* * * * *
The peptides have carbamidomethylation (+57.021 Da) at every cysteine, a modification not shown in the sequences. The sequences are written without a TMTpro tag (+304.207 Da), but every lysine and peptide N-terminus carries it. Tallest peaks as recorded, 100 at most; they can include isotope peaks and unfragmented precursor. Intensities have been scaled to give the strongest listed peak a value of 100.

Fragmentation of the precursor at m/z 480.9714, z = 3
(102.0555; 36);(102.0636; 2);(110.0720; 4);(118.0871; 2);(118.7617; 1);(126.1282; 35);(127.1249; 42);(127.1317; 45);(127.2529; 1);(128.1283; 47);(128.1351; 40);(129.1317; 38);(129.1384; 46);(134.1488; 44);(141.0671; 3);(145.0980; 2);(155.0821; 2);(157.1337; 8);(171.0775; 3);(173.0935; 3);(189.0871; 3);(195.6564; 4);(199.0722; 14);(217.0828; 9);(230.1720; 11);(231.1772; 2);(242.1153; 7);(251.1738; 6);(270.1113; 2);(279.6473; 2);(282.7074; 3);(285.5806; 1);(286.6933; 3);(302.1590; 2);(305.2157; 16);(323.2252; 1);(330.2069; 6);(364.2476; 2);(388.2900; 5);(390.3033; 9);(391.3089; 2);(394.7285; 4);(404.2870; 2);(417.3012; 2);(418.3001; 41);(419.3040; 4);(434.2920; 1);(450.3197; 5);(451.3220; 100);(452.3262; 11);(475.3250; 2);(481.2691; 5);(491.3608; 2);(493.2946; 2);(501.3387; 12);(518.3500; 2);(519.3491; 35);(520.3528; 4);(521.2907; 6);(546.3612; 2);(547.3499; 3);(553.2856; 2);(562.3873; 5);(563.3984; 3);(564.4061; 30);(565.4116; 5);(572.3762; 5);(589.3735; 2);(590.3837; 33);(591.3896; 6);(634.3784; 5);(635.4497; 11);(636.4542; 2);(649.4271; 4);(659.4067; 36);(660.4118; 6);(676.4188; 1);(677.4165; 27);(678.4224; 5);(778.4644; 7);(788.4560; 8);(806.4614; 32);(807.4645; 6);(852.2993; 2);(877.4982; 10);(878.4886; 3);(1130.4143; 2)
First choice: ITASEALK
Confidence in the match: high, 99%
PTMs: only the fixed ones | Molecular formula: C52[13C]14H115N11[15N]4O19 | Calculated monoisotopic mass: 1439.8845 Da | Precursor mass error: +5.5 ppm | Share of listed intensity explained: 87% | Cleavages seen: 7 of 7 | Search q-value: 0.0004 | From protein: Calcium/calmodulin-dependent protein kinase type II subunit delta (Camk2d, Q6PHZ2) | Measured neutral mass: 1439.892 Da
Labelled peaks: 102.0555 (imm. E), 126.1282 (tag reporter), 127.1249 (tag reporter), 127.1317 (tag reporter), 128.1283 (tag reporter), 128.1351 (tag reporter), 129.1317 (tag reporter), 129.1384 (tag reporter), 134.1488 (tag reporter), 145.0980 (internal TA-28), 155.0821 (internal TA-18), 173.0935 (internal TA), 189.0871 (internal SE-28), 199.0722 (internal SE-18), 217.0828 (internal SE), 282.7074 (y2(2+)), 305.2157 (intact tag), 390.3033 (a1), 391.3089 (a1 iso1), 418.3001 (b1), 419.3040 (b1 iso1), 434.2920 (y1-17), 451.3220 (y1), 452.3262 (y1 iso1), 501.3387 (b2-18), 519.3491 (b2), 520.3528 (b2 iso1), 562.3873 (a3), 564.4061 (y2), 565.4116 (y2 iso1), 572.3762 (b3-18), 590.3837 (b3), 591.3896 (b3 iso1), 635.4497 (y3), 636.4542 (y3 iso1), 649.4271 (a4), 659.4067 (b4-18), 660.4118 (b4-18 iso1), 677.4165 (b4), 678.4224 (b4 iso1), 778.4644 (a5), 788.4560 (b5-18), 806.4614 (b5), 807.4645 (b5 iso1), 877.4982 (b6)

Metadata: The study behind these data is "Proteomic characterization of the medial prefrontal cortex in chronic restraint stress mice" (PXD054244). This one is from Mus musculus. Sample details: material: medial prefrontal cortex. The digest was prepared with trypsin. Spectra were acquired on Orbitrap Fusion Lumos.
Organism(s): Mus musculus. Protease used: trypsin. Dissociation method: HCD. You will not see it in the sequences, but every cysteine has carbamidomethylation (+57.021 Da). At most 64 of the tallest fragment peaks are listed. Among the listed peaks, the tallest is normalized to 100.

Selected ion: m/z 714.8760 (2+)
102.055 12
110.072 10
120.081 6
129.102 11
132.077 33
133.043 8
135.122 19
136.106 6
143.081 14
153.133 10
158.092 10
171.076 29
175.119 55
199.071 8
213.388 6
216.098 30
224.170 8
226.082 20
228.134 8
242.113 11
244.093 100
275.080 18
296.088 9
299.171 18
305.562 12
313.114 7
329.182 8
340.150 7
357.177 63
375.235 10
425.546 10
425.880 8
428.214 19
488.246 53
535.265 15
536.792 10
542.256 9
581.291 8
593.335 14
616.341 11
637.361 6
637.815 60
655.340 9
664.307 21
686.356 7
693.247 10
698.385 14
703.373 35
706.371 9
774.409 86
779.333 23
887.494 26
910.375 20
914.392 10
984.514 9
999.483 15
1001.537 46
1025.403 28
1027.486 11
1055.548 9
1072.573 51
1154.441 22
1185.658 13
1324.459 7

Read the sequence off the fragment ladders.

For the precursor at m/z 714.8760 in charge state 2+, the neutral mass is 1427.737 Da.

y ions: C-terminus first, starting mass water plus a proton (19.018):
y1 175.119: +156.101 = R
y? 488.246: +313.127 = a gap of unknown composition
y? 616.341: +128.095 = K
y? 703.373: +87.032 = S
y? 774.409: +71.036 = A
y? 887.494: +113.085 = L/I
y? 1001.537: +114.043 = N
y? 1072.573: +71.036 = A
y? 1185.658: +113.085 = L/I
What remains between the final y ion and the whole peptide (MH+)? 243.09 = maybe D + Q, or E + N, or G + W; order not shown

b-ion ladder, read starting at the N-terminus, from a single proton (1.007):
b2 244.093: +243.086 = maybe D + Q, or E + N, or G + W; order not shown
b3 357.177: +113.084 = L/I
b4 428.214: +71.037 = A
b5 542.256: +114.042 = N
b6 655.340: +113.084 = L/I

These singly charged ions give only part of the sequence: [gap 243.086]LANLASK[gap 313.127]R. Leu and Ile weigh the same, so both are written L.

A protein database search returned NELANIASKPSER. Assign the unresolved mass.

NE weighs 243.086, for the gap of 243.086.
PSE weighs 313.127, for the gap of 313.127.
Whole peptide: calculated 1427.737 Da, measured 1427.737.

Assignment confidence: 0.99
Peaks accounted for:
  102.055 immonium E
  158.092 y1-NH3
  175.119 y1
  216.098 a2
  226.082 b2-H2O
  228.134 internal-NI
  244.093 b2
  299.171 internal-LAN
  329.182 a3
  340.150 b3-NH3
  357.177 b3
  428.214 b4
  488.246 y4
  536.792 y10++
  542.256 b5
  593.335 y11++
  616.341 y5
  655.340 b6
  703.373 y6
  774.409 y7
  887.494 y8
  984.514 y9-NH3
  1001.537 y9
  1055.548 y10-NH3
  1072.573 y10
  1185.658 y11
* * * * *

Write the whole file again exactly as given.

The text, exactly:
The peptides have carbamidomethylation (+57.021 Da) at every cysteine, a modification not shown in the sequences. The sequences are written without a TMTpro tag (+304.207 Da), but every lysine and peptide N-terminus carries it. Tallest peaks as recorded, 100 at most; they can include isotope peaks and unfragmented precursor. Intensities have been scaled to give the strongest listed peak a value of 100.

Fragmentation of the precursor at m/z 480.9714, z = 3
(102.0555; 36);(102.0636; 2);(110.0720; 4);(118.0871; 2);(118.7617; 1);(126.1282; 35);(127.1249; 42);(127.1317; 45);(127.2529; 1);(128.1283; 47);(128.1351; 40);(129.1317; 38);(129.1384; 46);(134.1488; 44);(141.0671; 3);(145.0980; 2);(155.0821; 2);(157.1337; 8);(171.0775; 3);(173.0935; 3);(189.0871; 3);(195.6564; 4);(199.0722; 14);(217.0828; 9);(230.1720; 11);(231.1772; 2);(242.1153; 7);(251.1738; 6);(270.1113; 2);(279.6473; 2);(282.7074; 3);(285.5806; 1);(286.6933; 3);(302.1590; 2);(305.2157; 16);(323.2252; 1);(330.2069; 6);(364.2476; 2);(388.2900; 5);(390.3033; 9);(391.3089; 2);(394.7285; 4);(404.2870; 2);(417.3012; 2);(418.3001; 41);(419.3040; 4);(434.2920; 1);(450.3197; 5);(451.3220; 100);(452.3262; 11);(475.3250; 2);(481.2691; 5);(491.3608; 2);(493.2946; 2);(501.3387; 12);(518.3500; 2);(519.3491; 35);(520.3528; 4);(521.2907; 6);(546.3612; 2);(547.3499; 3);(553.2856; 2);(562.3873; 5);(563.3984; 3);(564.4061; 30);(565.4116; 5);(572.3762; 5);(589.3735; 2);(590.3837; 33);(591.3896; 6);(634.3784; 5);(635.4497; 11);(636.4542; 2);(649.4271; 4);(659.4067; 36);(660.4118; 6);(676.4188; 1);(677.4165; 27);(678.4224; 5);(778.4644; 7);(788.4560; 8);(806.4614; 32);(807.4645; 6);(852.2993; 2);(877.4982; 10);(878.4886; 3);(1130.4143; 2)
First choice: ITASEALK
Confidence in the match: high, 99%
PTMs: only the fixed ones | Molecular formula: C52[13C]14H115N11[15N]4O19 | Calculated monoisotopic mass: 1439.8845 Da | Precursor mass error: +5.5 ppm | Share of listed intensity explained: 87% | Cleavages seen: 7 of 7 | Search q-value: 0.0004 | From protein: Calcium/calmodulin-dependent protein kinase type II subunit delta (Camk2d, Q6PHZ2) | Measured neutral mass: 1439.892 Da
Labelled peaks: 102.0555 (imm. E), 126.1282 (tag reporter), 127.1249 (tag reporter), 127.1317 (tag reporter), 128.1283 (tag reporter), 128.1351 (tag reporter), 129.1317 (tag reporter), 129.1384 (tag reporter), 134.1488 (tag reporter), 145.0980 (internal TA-28), 155.0821 (internal TA-18), 173.0935 (internal TA), 189.0871 (internal SE-28), 199.0722 (internal SE-18), 217.0828 (internal SE), 282.7074 (y2(2+)), 305.2157 (intact tag), 390.3033 (a1), 391.3089 (a1 iso1), 418.3001 (b1), 419.3040 (b1 iso1), 434.2920 (y1-17), 451.3220 (y1), 452.3262 (y1 iso1), 501.3387 (b2-18), 519.3491 (b2), 520.3528 (b2 iso1), 562.3873 (a3), 564.4061 (y2), 565.4116 (y2 iso1), 572.3762 (b3-18), 590.3837 (b3), 591.3896 (b3 iso1), 635.4497 (y3), 636.4542 (y3 iso1), 649.4271 (a4), 659.4067 (b4-18), 660.4118 (b4-18 iso1), 677.4165 (b4), 678.4224 (b4 iso1), 778.4644 (a5), 788.4560 (b5-18), 806.4614 (b5), 807.4645 (b5 iso1), 877.4982 (b6)

Metadata: The study behind these data is "Proteomic characterization of the medial prefrontal cortex in chronic restraint stress mice" (PXD054244). This one is from Mus musculus. Sample details: material: medial prefrontal cortex. The digest was prepared with trypsin. Spectra were acquired on Orbitrap Fusion Lumos.
Organism(s): Mus musculus. Protease used: trypsin. Dissociation method: HCD. You will not see it in the sequences, but every cysteine has carbamidomethylation (+57.021 Da). At most 64 of the tallest fragment peaks are listed. Among the listed peaks, the tallest is normalized to 100.

Selected ion: m/z 714.8760 (2+)
102.055 12
110.072 10
120.081 6
129.102 11
132.077 33
133.043 8
135.122 19
136.106 6
143.081 14
153.133 10
158.092 10
171.076 29
175.119 55
199.071 8
213.388 6
216.098 30
224.170 8
226.082 20
228.134 8
242.113 11
244.093 100
275.080 18
296.088 9
299.171 18
305.562 12
313.114 7
329.182 8
340.150 7
357.177 63
375.235 10
425.546 10
425.880 8
428.214 19
488.246 53
535.265 15
536.792 10
542.256 9
581.291 8
593.335 14
616.341 11
637.361 6
637.815 60
655.340 9
664.307 21
686.356 7
693.247 10
698.385 14
703.373 35
706.371 9
774.409 86
779.333 23
887.494 26
910.375 20
914.392 10
984.514 9
999.483 15
1001.537 46
1025.403 28
1027.486 11
1055.548 9
1072.573 51
1154.441 22
1185.658 13
1324.459 7

Read the sequence off the fragment ladders.

For the precursor at m/z 714.8760 in charge state 2+, the neutral mass is 1427.737 Da.

y ions: C-terminus first, starting mass water plus a proton (19.018):
y1 175.119: +156.101 = R
y? 488.246: +313.127 = a gap of unknown composition
y? 616.341: +128.095 = K
y? 703.373: +87.032 = S
y? 774.409: +71.036 = A
y? 887.494: +113.085 = L/I
y? 1001.537: +114.043 = N
y? 1072.573: +71.036 = A
y? 1185.658: +113.085 = L/I
What remains between the final y ion and the whole peptide (MH+)? 243.09 = maybe D + Q, or E + N, or G + W; order not shown

b-ion ladder, read starting at the N-terminus, from a single proton (1.007):
b2 244.093: +243.086 = maybe D + Q, or E + N, or G + W; order not shown
b3 357.177: +113.084 = L/I
b4 428.214: +71.037 = A
b5 542.256: +114.042 = N
b6 655.340: +113.084 = L/I

These singly charged ions give only part of the sequence: [gap 243.086]LANLASK[gap 313.127]R. Leu and Ile weigh the same, so both are written L.

A protein database search returned NELANIASKPSER. Assign the unresolved mass.

NE weighs 243.086, for the gap of 243.086.
PSE weighs 313.127, for the gap of 313.127.
Whole peptide: calculated 1427.737 Da, measured 1427.737.

Assignment confidence: 0.99
Peaks accounted for:
  102.055 immonium E
  158.092 y1-NH3
  175.119 y1
  216.098 a2
  226.082 b2-H2O
  228.134 internal-NI
  244.093 b2
  299.171 internal-LAN
  329.182 a3
  340.150 b3-NH3
  357.177 b3
  428.214 b4
  488.246 y4
  536.792 y10++
  542.256 b5
  593.335 y11++
  616.341 y5
  655.340 b6
  703.373 y6
  774.409 y7
  887.494 y8
  984.514 y9-NH3
  1001.537 y9
  1055.548 y10-NH3
  1072.573 y10
  1185.658 y11